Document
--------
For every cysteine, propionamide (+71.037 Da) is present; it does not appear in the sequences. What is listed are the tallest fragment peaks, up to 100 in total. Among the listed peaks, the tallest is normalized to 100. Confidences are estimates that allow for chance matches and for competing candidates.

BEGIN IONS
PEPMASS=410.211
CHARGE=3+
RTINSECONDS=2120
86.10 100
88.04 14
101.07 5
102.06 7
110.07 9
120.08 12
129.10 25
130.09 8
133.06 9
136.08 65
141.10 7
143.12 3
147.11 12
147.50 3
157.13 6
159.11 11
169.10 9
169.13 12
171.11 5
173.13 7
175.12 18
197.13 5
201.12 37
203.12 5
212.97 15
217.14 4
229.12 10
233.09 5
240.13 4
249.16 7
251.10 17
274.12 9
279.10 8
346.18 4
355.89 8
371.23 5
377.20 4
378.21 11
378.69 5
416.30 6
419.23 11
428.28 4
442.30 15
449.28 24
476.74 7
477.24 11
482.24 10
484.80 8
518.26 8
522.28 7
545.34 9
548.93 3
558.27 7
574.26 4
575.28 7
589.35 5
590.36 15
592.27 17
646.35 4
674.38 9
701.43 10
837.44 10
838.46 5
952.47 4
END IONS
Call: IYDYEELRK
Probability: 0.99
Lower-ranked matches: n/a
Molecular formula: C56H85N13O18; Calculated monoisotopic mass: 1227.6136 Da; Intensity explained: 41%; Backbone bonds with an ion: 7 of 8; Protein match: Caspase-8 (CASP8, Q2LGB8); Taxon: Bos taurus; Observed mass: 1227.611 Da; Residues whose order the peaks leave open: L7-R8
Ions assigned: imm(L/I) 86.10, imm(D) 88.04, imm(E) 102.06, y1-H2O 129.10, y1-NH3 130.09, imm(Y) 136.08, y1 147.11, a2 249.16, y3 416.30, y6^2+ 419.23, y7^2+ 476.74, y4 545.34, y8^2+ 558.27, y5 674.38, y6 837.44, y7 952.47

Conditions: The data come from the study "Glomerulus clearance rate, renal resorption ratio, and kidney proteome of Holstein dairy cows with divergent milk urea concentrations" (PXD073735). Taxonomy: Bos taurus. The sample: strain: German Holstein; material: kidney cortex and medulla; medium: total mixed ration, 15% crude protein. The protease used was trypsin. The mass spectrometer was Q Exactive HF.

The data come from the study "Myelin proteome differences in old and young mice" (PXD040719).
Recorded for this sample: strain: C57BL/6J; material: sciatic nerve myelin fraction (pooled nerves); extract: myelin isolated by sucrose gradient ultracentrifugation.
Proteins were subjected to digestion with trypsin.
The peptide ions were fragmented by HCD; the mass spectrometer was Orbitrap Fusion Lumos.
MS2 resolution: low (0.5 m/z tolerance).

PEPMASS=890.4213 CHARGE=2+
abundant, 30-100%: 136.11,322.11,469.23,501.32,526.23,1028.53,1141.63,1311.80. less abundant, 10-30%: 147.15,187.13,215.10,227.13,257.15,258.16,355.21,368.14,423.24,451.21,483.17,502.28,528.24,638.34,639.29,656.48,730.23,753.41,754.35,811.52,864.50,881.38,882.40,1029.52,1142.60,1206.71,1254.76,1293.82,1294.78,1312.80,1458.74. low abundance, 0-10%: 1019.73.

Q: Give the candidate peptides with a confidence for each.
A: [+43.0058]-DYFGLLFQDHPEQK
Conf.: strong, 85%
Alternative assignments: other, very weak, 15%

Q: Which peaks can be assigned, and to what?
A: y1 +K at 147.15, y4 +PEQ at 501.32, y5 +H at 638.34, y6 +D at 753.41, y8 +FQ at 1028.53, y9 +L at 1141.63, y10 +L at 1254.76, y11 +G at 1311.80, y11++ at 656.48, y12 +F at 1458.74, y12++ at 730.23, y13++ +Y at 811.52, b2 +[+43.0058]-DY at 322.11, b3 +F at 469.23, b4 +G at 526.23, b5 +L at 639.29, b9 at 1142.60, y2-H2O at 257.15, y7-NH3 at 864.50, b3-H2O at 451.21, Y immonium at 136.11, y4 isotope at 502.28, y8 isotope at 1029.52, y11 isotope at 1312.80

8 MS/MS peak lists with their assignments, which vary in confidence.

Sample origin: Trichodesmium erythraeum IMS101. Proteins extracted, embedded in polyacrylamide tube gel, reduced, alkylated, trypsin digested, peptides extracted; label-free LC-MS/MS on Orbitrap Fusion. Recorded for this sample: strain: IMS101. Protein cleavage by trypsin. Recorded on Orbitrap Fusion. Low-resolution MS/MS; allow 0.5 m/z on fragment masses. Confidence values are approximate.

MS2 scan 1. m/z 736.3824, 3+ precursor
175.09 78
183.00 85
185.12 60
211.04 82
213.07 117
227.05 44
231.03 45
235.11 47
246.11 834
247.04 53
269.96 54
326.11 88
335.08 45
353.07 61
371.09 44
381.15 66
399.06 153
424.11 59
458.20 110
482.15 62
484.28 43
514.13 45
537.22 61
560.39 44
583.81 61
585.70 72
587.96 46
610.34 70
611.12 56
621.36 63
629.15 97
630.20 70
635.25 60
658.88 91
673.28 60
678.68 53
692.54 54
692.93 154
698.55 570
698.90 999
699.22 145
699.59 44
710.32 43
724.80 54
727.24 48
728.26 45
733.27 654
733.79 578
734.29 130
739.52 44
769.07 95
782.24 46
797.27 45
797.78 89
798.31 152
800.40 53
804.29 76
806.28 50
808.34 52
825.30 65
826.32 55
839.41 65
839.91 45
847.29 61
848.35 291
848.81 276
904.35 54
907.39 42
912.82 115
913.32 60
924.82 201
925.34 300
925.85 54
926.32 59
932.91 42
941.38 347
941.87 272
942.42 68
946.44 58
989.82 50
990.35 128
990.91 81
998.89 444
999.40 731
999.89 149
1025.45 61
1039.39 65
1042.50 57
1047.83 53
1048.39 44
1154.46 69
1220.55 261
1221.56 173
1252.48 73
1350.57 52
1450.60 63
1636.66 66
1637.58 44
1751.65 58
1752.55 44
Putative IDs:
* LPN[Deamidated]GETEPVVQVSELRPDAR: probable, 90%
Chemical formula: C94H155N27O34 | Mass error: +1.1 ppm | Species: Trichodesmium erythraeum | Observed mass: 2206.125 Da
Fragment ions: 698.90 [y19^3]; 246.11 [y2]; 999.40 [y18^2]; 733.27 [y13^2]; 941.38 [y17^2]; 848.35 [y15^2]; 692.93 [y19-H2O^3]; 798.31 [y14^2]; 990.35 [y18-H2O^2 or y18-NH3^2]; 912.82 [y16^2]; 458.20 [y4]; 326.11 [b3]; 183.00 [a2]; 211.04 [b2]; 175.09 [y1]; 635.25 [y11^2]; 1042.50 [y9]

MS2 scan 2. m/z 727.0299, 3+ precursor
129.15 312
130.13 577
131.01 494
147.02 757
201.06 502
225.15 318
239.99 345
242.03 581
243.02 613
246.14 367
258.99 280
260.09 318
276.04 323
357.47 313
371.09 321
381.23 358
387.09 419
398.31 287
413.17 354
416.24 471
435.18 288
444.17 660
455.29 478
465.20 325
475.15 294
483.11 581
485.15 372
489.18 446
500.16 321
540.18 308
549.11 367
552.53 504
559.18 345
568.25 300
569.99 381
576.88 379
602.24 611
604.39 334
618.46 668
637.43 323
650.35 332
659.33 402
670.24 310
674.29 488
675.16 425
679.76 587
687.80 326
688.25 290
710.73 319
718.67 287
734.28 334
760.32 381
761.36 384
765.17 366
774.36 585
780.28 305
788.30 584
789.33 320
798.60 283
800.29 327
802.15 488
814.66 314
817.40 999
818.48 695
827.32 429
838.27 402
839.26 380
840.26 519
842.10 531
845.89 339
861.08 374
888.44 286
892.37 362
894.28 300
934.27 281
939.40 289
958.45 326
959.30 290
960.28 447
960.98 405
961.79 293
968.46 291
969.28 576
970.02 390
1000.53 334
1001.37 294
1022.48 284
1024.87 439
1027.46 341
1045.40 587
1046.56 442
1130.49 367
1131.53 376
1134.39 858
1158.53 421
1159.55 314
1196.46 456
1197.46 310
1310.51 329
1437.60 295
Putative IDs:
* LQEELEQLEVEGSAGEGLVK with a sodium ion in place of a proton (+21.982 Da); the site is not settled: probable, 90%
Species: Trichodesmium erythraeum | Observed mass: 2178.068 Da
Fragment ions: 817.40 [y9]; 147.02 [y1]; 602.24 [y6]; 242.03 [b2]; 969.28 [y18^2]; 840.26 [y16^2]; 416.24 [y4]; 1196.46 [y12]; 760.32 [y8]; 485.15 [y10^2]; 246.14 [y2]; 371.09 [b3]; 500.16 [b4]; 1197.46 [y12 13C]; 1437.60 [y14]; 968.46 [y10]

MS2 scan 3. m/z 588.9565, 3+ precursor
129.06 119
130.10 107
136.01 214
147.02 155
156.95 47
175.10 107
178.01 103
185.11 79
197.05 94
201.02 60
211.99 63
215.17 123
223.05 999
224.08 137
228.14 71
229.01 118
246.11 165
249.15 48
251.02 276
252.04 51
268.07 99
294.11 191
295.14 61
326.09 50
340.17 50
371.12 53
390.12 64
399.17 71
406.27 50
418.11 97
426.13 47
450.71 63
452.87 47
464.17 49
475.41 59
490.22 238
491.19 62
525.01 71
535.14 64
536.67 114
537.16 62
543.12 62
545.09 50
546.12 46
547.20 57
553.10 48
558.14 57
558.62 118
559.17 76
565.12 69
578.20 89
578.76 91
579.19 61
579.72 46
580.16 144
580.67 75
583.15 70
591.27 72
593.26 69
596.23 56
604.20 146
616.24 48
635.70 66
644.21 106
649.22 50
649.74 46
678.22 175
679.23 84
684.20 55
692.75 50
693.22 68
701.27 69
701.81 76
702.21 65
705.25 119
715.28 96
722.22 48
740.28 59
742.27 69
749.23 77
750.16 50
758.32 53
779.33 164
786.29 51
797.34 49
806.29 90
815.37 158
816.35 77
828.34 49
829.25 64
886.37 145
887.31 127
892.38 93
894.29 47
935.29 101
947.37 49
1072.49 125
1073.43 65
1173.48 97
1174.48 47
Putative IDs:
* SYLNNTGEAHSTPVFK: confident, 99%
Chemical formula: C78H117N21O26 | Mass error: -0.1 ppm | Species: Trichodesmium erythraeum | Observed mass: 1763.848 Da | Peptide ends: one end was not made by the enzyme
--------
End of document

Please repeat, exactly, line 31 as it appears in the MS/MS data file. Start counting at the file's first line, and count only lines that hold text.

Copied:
217.14 4